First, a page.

Separate names with a comma.
Discussion in 'Hacks' started by kbaitis, Dec 5, 2018.
Nice vid Dave, was that shot in Rochester?
The Australian Shepherd in my avatar weighs about half of what her dog does. Sometimes he rides with a 130 lb woman, but if he was twice as big they wouldn't both fit.
But, to your point, I wouldn't consider carrying a passenger on the bike with a light load in the chair. I have the car battery between the tub and tug, and that helps a lot with NO passenger anywhere. Personally, I don't like the idea of a passenger on the bike at all.
Because I wondered how much of an issue it is. The original comment I was asking about was regarding a 45 lb dog in the car and a person on the bike, and she was advised against it. If its a certain major extinction level event, Id not take someone on the bike. If a matter of weight, bike, etc as has been said, its not a simple yes/no. Some just said "just ride a person in the car" as the simple answer, which isnt workable for my situation, the dog has the car*. The question then becomes if a person could go. From what was said, it looks workable, so long as the car and bike work well together and the car has enough weight to balance it out. Hence the Rural King bags of sand for ballast idea. 60 lb bags for under $3 ea. Probably good to do even with the dog in the car and no person on the bike until I get it figured out some, and get my load of junk sorted out when I do day trips or short trips.
From my general habits, Id suspect I may have 50-75 lbs of junk in the car besides the dog at any given time. If you saw the old pic of my bike with the deer, that load (minus the deer) was pretty much on the bike most of the time, i was always going somewhere camping or roaming.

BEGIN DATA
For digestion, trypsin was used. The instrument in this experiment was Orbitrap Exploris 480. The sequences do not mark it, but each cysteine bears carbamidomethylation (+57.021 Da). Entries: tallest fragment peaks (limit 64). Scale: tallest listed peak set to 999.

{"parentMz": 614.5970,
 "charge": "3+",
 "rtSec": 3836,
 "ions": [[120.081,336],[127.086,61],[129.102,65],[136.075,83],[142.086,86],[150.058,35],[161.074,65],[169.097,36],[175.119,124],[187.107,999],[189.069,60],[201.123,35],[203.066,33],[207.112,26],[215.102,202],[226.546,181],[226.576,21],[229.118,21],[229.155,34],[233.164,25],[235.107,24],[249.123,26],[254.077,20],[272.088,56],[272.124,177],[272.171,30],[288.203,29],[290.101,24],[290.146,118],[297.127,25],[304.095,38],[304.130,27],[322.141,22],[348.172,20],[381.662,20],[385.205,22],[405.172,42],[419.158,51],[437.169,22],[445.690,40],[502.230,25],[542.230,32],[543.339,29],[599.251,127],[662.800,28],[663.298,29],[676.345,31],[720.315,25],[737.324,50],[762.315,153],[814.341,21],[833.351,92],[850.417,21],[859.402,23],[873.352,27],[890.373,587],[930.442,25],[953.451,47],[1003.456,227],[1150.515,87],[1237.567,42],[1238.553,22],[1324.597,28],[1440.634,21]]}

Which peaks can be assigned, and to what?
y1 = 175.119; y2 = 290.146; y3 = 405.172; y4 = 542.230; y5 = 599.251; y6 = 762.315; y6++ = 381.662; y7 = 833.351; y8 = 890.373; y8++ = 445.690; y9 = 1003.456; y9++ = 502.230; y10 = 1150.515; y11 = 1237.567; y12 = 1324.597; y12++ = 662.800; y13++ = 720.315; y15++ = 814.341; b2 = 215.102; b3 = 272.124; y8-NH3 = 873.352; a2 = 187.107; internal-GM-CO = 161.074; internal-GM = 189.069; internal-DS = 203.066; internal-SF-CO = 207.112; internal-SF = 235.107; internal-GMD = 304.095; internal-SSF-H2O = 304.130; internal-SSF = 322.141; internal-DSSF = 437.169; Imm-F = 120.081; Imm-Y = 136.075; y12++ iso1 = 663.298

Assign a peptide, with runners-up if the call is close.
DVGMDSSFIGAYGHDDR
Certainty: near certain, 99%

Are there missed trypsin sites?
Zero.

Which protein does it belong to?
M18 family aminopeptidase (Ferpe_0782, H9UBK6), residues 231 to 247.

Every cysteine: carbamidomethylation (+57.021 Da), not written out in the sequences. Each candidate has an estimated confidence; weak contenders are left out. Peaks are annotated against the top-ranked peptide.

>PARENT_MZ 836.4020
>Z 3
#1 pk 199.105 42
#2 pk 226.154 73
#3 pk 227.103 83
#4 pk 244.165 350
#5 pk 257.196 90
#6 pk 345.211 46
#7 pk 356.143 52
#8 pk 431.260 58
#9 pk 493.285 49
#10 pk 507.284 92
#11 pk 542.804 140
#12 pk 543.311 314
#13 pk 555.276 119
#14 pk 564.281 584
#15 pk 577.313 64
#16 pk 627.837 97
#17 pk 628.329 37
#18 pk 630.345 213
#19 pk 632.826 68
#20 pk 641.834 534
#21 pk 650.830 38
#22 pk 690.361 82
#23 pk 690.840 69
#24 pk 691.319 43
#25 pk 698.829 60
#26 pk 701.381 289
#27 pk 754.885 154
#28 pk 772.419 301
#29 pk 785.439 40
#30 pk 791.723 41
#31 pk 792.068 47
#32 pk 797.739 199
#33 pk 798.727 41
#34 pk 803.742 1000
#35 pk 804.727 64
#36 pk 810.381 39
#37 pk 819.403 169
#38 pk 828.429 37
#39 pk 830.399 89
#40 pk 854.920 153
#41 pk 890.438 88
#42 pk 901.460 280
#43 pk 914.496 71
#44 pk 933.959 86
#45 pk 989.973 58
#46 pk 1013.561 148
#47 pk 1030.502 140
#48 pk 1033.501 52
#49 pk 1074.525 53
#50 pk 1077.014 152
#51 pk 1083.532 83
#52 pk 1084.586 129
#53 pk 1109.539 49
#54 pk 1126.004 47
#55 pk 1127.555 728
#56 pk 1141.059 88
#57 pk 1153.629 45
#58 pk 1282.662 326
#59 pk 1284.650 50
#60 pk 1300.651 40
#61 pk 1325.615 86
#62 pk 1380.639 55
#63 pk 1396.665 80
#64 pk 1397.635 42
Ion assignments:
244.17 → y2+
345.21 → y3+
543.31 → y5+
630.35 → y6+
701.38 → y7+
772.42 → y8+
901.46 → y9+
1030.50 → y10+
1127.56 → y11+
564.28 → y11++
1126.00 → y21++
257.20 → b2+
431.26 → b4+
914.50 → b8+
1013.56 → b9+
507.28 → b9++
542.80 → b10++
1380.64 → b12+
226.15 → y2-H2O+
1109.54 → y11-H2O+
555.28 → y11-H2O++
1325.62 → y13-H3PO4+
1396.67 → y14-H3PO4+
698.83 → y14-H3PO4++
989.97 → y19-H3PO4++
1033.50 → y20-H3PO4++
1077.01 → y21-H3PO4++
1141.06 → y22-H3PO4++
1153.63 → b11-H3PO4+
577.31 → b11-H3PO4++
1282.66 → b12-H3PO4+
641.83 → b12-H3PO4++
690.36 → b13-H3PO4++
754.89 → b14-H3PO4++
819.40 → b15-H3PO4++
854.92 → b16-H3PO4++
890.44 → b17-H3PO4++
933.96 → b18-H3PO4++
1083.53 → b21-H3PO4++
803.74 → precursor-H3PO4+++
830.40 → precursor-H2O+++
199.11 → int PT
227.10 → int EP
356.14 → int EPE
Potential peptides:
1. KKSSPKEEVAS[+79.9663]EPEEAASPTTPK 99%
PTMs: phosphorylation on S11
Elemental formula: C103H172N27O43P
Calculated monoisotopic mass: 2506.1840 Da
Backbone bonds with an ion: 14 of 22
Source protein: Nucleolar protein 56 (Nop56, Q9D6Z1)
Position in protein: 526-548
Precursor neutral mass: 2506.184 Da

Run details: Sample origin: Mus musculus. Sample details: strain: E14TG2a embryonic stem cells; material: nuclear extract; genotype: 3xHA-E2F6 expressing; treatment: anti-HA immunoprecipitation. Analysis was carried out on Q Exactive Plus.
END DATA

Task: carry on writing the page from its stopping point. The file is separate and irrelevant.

*ETA: The sidecar wasnt with the intent of hauling the dog OR a person, just the dog and will likely be modified in some ways that riding a person in it may not be practical.
Those of us who have a cargo box, will for various reasons, find that we still need to carry a passenger from time to time. Having them sit on the back of the bike was always interesting and not something that I'd look forward to, nor recommend to a novice.
Easiest way was to just plonk them on top of the cargo box.
^^^ And this. Im in the steep learning curve. Maybe the questions arent always spot on, but I'm trying to figure it out. All the generous replies are very helpful, even if old news to many. I hope to avoid some of the hazards others may have discovered the hard way. If you want to know about swapping barrels on S&W revolvers, fitting hands, adding clean sling mounts to Winchester carbines, reloading ammo, building log cabins, ask, id be glad to share what i know. :)
I asked Claude about carrying a passenger on the bike once. He answer was something like, not a lot of difference between two people adding up to 300 lbs or one 300 lb rider. The rig needs to be set up right.
SWMBO rides behind me on the Kwack much of the time. But it’s not your standard rig.
Thank you. Thats very good information and helps understand how some of this works.
What are the differences that make riding a passenger on the bike less of an issue?